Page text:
George M. Dallas was an American politician who served as the eleventh Vice President of the United States from 1845 to 1849 under President James K. Polk’s Democratic administration. Dallas, born in Philadelphia to a political family, studied law and was admitted to the bar after graduating from the College of New Jersey. After serving as Albert Gallatin’s private secretary during his diplomatic tour of Russia, he returned to New York City a year later to begin his law career. Later, he moved toward politics, was appointed mayor of Philadelphia, and then became U.S. district attorney for the eastern district of Pennsylvania. Dallas was elected to the United States Senate as a Democrat in 1831 and served until 1833. Subsequently, he was named Pennsylvania’s attorney general and eventually served as Russia’s minister until 1839, when he voluntarily resigned. Dallas was elected Vice President of the United States in 1844 on the Democratic ticket under the administration of James K. Polk, serving from March 1845 to March 1849. After completing his sole tenure as vice president, he served between 1856 and 1861 as minister to Great Britain. At the conclusion of his diplomatic career, Dallas returned to his birthplace, where he later died of a heart attack. As a monument to Dallas, the Texas and Oregon cities of Dallas are named after him.
Youth and Early Life
George Mifflin Dallas was born in Philadelphia, Pennsylvania, the United States on 10 July 1792 to parents Alexander James Dallas and Arabella Smith Dallas. He was the second of his parents’ six children. His father served as Secretary of the Treasury under President James Madison of the United States.
He attended Quaker-run preparatory institutions for his early education before enrolling at the College of New Jersey. In 1810, he graduated with the greatest honors and then chose to study law. Dallas was admitted to the Pennsylvania bar in 1813.
George Dallas’s Career
In 1813, the same year he was called to the law, Dallas joined Treasury Secretary Albert Gallatin on a diplomatic mission to Russia as Gallatin’s private secretary. The pair traveled to negotiate the end of the War of 1812 and returned to the United States in 1814.
Dallas began practicing law in New York upon his return and ultimately became counsel for the Second Bank of the United States. He was named deputy attorney general of Philadelphia in 1817 and retained the position until 1820.
Dallas was elected mayor of Philadelphia in October 1828 and served in that role until April 1829. President Andrew Jackson subsequently appointed him as United States attorney for the eastern district of Pennsylvania, a position he held until 1831.
From 1831 to 1833, he represented Pennsylvania in the United States Senate as a Democrat. Dallas served as chairman of the Committee on Naval Affairs for fewer than fifteen months before declining reelection.
After resuming his legal career, Dallas was appointed Pennsylvania’s attorney general in 1833 and served in that capacity until 1835. In 1835, he also served as the Grand Master of Pennsylvania’s Freemasons.
Dallas was named Envoy Extraordinary and Minister Plenipotentiary to Russia by President Van Buren in 1837. He remained in this position until 1839 when he voluntarily resigned. Throughout the subsequent years, his relationship with James Buchanan remained strained, as both men participated in a protracted war for party leadership in Pennsylvania.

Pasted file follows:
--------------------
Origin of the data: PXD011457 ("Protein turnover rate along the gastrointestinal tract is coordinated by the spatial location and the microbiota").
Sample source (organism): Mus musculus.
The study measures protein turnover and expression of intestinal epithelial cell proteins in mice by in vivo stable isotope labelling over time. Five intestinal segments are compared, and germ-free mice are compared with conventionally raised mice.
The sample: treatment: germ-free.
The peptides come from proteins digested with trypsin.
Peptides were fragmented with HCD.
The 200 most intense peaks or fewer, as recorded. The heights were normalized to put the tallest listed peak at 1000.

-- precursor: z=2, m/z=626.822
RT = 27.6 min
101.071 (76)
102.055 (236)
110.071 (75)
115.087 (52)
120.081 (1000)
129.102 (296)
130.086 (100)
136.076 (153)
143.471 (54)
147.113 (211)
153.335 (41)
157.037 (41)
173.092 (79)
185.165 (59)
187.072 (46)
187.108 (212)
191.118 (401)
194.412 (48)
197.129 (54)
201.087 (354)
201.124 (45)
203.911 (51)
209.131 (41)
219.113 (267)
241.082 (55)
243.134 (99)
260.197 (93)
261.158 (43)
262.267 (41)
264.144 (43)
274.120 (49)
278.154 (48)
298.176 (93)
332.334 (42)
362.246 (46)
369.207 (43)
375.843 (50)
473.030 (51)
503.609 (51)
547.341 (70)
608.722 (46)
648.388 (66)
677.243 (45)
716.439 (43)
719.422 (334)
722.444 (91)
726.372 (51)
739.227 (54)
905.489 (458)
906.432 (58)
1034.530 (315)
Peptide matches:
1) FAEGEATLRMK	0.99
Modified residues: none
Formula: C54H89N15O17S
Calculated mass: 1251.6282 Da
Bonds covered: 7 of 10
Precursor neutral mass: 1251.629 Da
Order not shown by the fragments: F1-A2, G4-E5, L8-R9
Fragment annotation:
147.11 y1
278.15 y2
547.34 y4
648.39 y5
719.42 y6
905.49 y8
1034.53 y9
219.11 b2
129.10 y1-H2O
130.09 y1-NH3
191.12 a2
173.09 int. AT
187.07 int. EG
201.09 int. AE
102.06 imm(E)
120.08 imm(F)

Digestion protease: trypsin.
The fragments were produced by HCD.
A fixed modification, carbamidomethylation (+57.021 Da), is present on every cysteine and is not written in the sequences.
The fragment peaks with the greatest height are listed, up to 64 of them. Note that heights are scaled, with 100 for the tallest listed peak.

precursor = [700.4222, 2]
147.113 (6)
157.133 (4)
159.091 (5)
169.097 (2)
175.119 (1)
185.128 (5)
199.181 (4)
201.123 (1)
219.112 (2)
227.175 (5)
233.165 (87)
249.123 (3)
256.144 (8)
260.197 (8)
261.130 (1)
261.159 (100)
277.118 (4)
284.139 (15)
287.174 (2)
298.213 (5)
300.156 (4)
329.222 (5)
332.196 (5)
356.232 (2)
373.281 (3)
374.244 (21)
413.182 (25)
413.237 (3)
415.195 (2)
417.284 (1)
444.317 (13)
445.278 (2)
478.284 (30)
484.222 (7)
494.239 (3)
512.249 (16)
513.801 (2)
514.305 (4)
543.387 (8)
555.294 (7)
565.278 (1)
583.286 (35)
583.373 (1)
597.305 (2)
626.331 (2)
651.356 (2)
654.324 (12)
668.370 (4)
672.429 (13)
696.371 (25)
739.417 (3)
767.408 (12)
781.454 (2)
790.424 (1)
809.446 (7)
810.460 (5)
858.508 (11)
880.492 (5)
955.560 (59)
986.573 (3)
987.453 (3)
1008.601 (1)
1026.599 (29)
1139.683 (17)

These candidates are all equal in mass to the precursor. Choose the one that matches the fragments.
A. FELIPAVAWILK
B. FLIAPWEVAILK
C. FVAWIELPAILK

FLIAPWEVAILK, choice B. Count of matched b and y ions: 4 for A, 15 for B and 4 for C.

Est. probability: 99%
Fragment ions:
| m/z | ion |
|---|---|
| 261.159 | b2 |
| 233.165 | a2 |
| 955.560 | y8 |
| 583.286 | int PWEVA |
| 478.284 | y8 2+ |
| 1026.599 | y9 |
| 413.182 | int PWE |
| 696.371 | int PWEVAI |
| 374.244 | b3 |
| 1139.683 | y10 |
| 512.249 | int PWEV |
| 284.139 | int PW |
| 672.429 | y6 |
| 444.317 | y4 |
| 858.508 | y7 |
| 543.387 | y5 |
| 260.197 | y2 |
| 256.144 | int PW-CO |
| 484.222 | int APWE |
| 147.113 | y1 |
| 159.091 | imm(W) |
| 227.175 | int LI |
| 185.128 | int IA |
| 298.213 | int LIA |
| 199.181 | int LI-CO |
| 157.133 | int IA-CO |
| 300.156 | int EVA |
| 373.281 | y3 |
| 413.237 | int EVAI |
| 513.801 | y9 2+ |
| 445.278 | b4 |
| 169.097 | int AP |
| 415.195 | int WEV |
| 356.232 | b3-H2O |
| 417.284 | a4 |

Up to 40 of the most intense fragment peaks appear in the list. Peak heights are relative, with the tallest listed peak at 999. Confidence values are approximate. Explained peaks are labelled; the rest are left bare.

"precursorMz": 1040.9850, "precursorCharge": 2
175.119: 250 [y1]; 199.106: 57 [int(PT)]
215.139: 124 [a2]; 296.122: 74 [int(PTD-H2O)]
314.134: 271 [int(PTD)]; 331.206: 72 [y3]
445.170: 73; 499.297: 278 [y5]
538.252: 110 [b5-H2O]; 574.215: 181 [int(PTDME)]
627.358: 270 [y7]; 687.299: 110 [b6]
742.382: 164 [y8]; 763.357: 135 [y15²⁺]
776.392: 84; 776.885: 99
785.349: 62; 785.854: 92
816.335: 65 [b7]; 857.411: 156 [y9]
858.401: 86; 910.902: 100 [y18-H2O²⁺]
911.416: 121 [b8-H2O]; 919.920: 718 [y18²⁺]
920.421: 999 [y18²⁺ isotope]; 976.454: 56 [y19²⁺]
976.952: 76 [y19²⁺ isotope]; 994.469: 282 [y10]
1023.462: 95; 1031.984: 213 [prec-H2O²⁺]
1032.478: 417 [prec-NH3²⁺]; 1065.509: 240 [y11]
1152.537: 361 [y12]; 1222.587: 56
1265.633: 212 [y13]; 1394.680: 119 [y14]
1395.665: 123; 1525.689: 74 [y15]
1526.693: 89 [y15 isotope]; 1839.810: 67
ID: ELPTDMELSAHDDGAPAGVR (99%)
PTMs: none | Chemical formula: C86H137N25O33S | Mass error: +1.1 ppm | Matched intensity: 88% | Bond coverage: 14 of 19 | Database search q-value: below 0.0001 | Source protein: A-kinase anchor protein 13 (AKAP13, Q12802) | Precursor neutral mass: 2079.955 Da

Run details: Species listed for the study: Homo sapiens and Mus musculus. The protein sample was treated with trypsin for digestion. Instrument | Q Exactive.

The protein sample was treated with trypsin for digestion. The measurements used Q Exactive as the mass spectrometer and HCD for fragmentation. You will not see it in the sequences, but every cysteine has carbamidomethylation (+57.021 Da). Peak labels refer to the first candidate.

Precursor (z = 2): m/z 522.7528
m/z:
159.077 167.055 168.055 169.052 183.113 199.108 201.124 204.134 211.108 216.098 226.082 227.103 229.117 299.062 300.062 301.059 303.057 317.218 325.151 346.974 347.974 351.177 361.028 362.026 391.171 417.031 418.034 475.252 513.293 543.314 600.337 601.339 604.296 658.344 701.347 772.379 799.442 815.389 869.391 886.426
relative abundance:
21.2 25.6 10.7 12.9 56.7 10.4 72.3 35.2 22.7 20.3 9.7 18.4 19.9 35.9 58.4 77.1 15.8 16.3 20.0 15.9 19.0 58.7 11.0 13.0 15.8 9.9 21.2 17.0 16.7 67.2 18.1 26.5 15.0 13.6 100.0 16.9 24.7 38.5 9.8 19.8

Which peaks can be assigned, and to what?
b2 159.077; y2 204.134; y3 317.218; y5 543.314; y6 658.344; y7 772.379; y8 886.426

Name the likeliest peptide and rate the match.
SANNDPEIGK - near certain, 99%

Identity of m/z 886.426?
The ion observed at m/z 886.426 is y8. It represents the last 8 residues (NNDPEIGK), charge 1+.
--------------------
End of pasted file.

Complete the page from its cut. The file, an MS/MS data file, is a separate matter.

For many years, Dallas and Buchanan were opposing Democratic Party leaders in Pennsylvania. Dallas was offered the position of U.S. attorney-general in 1839 after Buchanan declined it, but he declined and spent the subsequent years practicing law in Philadelphia.
In May 1844, following the nomination of James Polk for president and Silas Wright’s refusal to run for vice president, the Democratic Party offered Dallas the vice presidency. Consequently, he was nominated for Vice President of the United States on the Democratic ticket, with Polk as the presidential candidate.
In March 1845, Dallas took the oath of office as Vice President of the United States after being properly elected. From 1845 to 1849, he served as Vice President with authority, but after Buchanan’s appointment as secretary of state, Dallas lost any prospect of party support and influence in the Polk administration.
In 1856, President Franklin Pierce appointed him Envoy Extraordinary and Minister Plenipotentiary to the United Kingdom, a position he held until 1861.
Dallas’s Major Opera
As Vice President of the United States, he diligently pursued the lowering of tariffs and territorial expansion. Dallas established the first local trade station in Texas, which was the first known settlement in the current Dallas, Texas, metropolitan region. As the British Minister, he represented his country with discretion and made every effort to advance the Union’s cause in the United Kingdom.
Personal History and Legacy
In 1816, George Dallas wed Sophia Chew Nicklin, a descendant of a prominent Federalist dynasty. The couple produced eight children.
After retiring from politics, Dallas went to Philadelphia to live a private life and died of a heart attack at the age of 72 on December 31, 1864. He was laid to rest in the cemetery of St. Peter’s Episcopal Church in Philadelphia, Pennsylvania, United States.
Estimated Net Worth
George is one of the wealthiest and most popular politicians in the world. According to our investigation, Wikipedia, Forbes, and Business Insider, George M. Dallas has an estimated net worth of $1.5 million.